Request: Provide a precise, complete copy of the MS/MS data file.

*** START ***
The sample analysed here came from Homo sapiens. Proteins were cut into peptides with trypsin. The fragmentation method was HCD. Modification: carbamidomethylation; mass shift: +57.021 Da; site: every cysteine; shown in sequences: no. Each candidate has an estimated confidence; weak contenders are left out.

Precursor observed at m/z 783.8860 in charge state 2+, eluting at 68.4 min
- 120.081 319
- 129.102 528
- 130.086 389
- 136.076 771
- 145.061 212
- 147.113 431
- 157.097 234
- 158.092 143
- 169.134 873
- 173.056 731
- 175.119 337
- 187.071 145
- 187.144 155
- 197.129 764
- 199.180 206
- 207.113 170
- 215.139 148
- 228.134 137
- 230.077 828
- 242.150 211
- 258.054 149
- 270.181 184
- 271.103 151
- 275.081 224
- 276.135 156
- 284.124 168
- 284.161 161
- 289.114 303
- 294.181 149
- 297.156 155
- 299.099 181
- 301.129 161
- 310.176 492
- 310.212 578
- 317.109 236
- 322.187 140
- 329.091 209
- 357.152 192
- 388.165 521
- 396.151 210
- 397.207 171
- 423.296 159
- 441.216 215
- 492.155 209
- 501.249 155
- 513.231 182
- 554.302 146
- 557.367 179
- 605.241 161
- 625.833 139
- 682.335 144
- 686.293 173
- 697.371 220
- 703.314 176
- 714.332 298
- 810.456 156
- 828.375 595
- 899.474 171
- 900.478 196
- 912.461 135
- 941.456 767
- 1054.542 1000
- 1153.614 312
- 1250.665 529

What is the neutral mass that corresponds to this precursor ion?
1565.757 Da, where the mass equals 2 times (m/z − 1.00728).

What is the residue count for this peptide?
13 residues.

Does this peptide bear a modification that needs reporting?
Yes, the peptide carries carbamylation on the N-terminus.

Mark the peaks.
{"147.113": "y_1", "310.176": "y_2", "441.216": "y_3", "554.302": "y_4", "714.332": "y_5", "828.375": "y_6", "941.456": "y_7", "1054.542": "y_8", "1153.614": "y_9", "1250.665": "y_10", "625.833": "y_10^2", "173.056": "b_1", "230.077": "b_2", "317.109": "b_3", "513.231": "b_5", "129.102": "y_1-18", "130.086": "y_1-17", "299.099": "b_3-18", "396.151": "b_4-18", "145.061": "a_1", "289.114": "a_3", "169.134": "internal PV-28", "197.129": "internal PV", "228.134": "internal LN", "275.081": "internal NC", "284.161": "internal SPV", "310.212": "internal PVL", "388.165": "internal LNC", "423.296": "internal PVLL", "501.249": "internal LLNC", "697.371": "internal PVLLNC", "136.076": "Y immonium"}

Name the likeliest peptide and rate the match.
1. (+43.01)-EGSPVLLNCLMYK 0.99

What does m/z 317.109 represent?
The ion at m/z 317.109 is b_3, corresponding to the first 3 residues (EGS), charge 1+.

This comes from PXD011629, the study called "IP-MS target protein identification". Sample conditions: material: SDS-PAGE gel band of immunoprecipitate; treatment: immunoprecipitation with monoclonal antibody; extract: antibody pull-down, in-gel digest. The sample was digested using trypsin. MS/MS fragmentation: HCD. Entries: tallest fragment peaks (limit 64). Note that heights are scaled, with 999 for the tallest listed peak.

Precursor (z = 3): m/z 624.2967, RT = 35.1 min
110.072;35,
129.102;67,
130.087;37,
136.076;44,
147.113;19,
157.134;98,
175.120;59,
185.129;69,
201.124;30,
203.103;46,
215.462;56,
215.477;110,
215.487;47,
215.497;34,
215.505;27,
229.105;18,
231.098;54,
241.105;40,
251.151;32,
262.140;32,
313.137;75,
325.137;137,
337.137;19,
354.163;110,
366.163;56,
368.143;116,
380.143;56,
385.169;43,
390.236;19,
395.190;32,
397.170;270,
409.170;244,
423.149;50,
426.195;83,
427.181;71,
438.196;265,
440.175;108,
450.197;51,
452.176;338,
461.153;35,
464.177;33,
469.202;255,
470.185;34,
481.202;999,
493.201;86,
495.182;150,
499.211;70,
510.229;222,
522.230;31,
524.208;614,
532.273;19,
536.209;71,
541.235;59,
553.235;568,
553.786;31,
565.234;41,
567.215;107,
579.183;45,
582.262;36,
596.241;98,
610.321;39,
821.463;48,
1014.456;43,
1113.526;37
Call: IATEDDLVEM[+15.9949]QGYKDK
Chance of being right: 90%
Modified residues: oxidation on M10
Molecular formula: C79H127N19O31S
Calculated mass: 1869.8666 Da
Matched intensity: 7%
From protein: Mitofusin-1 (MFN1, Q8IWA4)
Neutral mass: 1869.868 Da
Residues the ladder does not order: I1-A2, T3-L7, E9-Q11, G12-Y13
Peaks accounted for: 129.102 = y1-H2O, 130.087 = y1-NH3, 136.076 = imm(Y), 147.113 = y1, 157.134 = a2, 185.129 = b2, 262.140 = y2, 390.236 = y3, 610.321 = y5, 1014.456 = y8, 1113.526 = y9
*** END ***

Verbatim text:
The sample analysed here came from Homo sapiens. Proteins were cut into peptides with trypsin. The fragmentation method was HCD. Modification: carbamidomethylation; mass shift: +57.021 Da; site: every cysteine; shown in sequences: no. Each candidate has an estimated confidence; weak contenders are left out.

Precursor observed at m/z 783.8860 in charge state 2+, eluting at 68.4 min
- 120.081 319
- 129.102 528
- 130.086 389
- 136.076 771
- 145.061 212
- 147.113 431
- 157.097 234
- 158.092 143
- 169.134 873
- 173.056 731
- 175.119 337
- 187.071 145
- 187.144 155
- 197.129 764
- 199.180 206
- 207.113 170
- 215.139 148
- 228.134 137
- 230.077 828
- 242.150 211
- 258.054 149
- 270.181 184
- 271.103 151
- 275.081 224
- 276.135 156
- 284.124 168
- 284.161 161
- 289.114 303
- 294.181 149
- 297.156 155
- 299.099 181
- 301.129 161
- 310.176 492
- 310.212 578
- 317.109 236
- 322.187 140
- 329.091 209
- 357.152 192
- 388.165 521
- 396.151 210
- 397.207 171
- 423.296 159
- 441.216 215
- 492.155 209
- 501.249 155
- 513.231 182
- 554.302 146
- 557.367 179
- 605.241 161
- 625.833 139
- 682.335 144
- 686.293 173
- 697.371 220
- 703.314 176
- 714.332 298
- 810.456 156
- 828.375 595
- 899.474 171
- 900.478 196
- 912.461 135
- 941.456 767
- 1054.542 1000
- 1153.614 312
- 1250.665 529

What is the neutral mass that corresponds to this precursor ion?
1565.757 Da, where the mass equals 2 times (m/z − 1.00728).

What is the residue count for this peptide?
13 residues.

Does this peptide bear a modification that needs reporting?
Yes, the peptide carries carbamylation on the N-terminus.

Mark the peaks.
{"147.113": "y_1", "310.176": "y_2", "441.216": "y_3", "554.302": "y_4", "714.332": "y_5", "828.375": "y_6", "941.456": "y_7", "1054.542": "y_8", "1153.614": "y_9", "1250.665": "y_10", "625.833": "y_10^2", "173.056": "b_1", "230.077": "b_2", "317.109": "b_3", "513.231": "b_5", "129.102": "y_1-18", "130.086": "y_1-17", "299.099": "b_3-18", "396.151": "b_4-18", "145.061": "a_1", "289.114": "a_3", "169.134": "internal PV-28", "197.129": "internal PV", "228.134": "internal LN", "275.081": "internal NC", "284.161": "internal SPV", "310.212": "internal PVL", "388.165": "internal LNC", "423.296": "internal PVLL", "501.249": "internal LLNC", "697.371": "internal PVLLNC", "136.076": "Y immonium"}

Name the likeliest peptide and rate the match.
1. (+43.01)-EGSPVLLNCLMYK 0.99

What does m/z 317.109 represent?
The ion at m/z 317.109 is b_3, corresponding to the first 3 residues (EGS), charge 1+.

This comes from PXD011629, the study called "IP-MS target protein identification". Sample conditions: material: SDS-PAGE gel band of immunoprecipitate; treatment: immunoprecipitation with monoclonal antibody; extract: antibody pull-down, in-gel digest. The sample was digested using trypsin. MS/MS fragmentation: HCD. Entries: tallest fragment peaks (limit 64). Note that heights are scaled, with 999 for the tallest listed peak.

Precursor (z = 3): m/z 624.2967, RT = 35.1 min
110.072;35,
129.102;67,
130.087;37,
136.076;44,
147.113;19,
157.134;98,
175.120;59,
185.129;69,
201.124;30,
203.103;46,
215.462;56,
215.477;110,
215.487;47,
215.497;34,
215.505;27,
229.105;18,
231.098;54,
241.105;40,
251.151;32,
262.140;32,
313.137;75,
325.137;137,
337.137;19,
354.163;110,
366.163;56,
368.143;116,
380.143;56,
385.169;43,
390.236;19,
395.190;32,
397.170;270,
409.170;244,
423.149;50,
426.195;83,
427.181;71,
438.196;265,
440.175;108,
450.197;51,
452.176;338,
461.153;35,
464.177;33,
469.202;255,
470.185;34,
481.202;999,
493.201;86,
495.182;150,
499.211;70,
510.229;222,
522.230;31,
524.208;614,
532.273;19,
536.209;71,
541.235;59,
553.235;568,
553.786;31,
565.234;41,
567.215;107,
579.183;45,
582.262;36,
596.241;98,
610.321;39,
821.463;48,
1014.456;43,
1113.526;37
Call: IATEDDLVEM[+15.9949]QGYKDK
Chance of being right: 90%
Modified residues: oxidation on M10
Molecular formula: C79H127N19O31S
Calculated mass: 1869.8666 Da
Matched intensity: 7%
From protein: Mitofusin-1 (MFN1, Q8IWA4)
Neutral mass: 1869.868 Da
Residues the ladder does not order: I1-A2, T3-L7, E9-Q11, G12-Y13
Peaks accounted for: 129.102 = y1-H2O, 130.087 = y1-NH3, 136.076 = imm(Y), 147.113 = y1, 157.134 = a2, 185.129 = b2, 262.140 = y2, 390.236 = y3, 610.321 = y5, 1014.456 = y8, 1113.526 = y9